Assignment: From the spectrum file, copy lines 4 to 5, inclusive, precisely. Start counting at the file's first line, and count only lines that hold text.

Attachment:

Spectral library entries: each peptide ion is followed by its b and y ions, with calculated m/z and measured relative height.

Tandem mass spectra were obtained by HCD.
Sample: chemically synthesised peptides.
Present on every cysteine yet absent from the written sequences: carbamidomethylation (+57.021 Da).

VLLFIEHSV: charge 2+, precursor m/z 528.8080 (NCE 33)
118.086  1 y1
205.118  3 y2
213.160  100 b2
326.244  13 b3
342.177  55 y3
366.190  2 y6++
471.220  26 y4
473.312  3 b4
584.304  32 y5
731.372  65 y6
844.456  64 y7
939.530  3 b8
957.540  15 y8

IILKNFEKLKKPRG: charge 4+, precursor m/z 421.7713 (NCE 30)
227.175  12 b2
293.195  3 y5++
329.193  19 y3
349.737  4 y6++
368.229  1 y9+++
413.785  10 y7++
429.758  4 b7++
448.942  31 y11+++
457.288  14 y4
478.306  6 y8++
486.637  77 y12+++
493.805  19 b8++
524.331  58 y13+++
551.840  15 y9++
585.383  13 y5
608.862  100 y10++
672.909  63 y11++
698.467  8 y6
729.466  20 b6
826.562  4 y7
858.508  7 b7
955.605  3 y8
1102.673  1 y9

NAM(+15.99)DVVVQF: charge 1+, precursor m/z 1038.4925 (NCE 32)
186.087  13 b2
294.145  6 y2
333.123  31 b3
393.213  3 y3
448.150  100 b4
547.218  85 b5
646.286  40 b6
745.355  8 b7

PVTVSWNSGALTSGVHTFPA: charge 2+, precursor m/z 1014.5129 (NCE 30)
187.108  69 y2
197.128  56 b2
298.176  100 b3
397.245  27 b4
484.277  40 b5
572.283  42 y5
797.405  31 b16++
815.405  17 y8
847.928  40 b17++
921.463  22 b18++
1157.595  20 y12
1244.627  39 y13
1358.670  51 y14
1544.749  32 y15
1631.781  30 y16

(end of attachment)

Present on every cysteine yet absent from the written sequences: carbamidomethylation (+57.021 Da).

VLLFIEHSV: charge 2+, precursor m/z 528.8080 (NCE 33)